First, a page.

Easy, Professional Tips To Brighten White Garments
Ever wondered how professional cleaners get whites looking so bright and vivid? With a little care and a few insider tricks, your whites can look like they did when you first saw them in the shop. At Meurice, we're famous for producing crisp, bright whites for all our clothing. Here are some of the simple tricks we use to produce that signature shine:
1. Start with the care labels.
Annoying tip, we know, but trust us. It goes a long way. No matter what garments you’re cleaning, care labels are the road map to keeping them in great condition. Even if you think you know what a garment is, check the label. There are often surprises!
2. Sort your wash carefully, and don’t overload the machine.
Our clients are always asking why our white are so much brighter than the other cleaners. Our answer? We sort very, very, carefully! The number one factor we see in whites that have grayed is dye transfer or bleeding from other garments. So, don’t cut any corners, especially in the "gray area" (pun intended). Yellows are not whites. White with a dyed pattern is not white (you should wash those separately). Off-white more often than not is not white. Trust us, strict sorting will pay big dividends!
3. Treat stains immediately.
Heat and time are the two biggest factors in setting stains. Never dry or press a stain, and don’t delay when you see one. When you get a stain, flush it immediately with water and put it in the wash as soon as you can. If the stain is still there, keep washing until it’s not! And remember, hot water is always best for white garments!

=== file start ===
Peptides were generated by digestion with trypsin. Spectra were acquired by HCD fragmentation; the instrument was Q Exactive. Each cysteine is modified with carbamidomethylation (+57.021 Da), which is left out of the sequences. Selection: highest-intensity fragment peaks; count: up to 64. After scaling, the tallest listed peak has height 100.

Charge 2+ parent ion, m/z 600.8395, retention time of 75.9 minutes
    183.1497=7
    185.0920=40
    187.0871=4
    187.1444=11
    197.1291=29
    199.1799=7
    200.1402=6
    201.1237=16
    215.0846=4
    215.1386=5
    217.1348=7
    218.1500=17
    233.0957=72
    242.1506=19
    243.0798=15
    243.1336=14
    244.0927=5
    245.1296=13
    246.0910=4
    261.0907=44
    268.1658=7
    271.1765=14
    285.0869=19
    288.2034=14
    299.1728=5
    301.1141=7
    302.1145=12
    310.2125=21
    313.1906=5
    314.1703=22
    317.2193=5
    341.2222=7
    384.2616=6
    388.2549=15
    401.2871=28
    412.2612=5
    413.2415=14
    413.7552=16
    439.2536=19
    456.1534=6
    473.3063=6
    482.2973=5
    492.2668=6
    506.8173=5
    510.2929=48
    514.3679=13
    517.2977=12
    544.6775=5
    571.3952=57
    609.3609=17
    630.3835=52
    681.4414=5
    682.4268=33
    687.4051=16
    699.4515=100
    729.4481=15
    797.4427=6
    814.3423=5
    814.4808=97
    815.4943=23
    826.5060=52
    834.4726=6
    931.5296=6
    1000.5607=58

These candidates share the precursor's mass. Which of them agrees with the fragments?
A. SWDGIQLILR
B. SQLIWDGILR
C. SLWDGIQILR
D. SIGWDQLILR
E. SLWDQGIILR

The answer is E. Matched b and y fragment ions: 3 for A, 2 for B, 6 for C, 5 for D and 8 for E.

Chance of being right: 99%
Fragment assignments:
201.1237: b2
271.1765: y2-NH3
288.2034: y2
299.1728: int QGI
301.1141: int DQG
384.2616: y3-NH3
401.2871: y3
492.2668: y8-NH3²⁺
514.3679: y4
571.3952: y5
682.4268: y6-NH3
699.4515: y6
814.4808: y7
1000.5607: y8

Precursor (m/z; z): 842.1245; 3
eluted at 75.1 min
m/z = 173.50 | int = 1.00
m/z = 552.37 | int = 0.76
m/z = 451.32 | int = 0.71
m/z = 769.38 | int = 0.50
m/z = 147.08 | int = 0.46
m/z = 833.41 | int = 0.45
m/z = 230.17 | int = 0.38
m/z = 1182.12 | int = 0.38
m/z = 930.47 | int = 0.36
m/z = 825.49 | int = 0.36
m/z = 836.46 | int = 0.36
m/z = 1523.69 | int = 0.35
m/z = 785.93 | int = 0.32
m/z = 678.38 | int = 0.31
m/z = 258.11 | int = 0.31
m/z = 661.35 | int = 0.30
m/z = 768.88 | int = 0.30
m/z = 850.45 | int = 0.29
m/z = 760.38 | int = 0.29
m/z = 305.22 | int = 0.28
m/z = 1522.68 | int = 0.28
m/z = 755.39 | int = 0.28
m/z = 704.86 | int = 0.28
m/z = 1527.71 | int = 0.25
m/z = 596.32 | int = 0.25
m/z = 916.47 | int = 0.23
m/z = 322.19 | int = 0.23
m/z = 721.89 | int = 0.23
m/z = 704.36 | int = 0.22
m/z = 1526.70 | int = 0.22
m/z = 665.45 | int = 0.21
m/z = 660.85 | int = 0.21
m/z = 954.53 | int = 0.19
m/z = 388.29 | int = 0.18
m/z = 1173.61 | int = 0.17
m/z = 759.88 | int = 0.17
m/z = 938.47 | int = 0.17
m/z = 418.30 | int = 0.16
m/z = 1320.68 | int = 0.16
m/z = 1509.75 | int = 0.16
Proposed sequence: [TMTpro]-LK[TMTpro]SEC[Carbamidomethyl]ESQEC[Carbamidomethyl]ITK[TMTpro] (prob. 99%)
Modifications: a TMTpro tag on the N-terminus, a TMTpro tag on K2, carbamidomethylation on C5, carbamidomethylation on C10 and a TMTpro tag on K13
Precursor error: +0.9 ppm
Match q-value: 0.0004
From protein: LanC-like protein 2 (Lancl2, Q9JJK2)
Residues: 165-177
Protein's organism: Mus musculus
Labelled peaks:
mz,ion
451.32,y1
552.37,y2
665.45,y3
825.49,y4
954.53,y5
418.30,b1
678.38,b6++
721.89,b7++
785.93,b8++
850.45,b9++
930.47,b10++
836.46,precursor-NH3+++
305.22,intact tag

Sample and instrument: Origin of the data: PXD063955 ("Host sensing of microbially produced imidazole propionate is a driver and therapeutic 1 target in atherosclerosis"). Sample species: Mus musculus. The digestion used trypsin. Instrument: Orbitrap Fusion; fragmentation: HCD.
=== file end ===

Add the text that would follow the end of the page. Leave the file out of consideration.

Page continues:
4. UV rays have an impact on natural fibers
We don’t practice this method in our plant, but it's true that cotton tees can be brightened via drying on an outdoor line. The sun's rays have a positive effect on the white pigment within fibers--just don’t hang them in any gritty NYC streets!
5. Wash whites after each wearing.
Have you ever put a white shirt away for storage, only to take it out weeks later to find a bright yellow stain that wasn't there before? This is an oxidized stain, that occurs over time--especially if you sweat or came in contact with any sugary fluids. Got a little perspired during your big interview? Got a little champagne on your shirt from your friend's wedding? Get it washed.
A few other things to keep in mind:
- Don’t let stains linger on any garment, but particularly with whites, since stains are so ready apparent. In the business we call them invisible stains, because certain blemishes like body oil and perspiration don’t always show right away. In addition, some stains can caramelize or oxidize over time – think about how an apple browns after the skin has been removed.
- Don’t leave clothes in plastic bags, even the ones from the cleaner. Fabric needs to breathe, and fumes from plastic breaking down can lead to yellowing and discoloration.
- Don’t neglect to clean your washer. Your whites will only come out as clean as the inside of your washer. If there is grime and dye leftover from past loads it can tint the color of your clothes. To clean your washer, add 3 or 4 cups of distilled white vinegar to an empty load of hot water. This should be done every 2-3 months for a machine of average use.
- Finally, don’t bleach. Bleach doesn’t remove a blemish, but covers up stains by dying them, often an ugly shade of yellow or grey. Bleach is great for your grunge jeans, but spare your whites!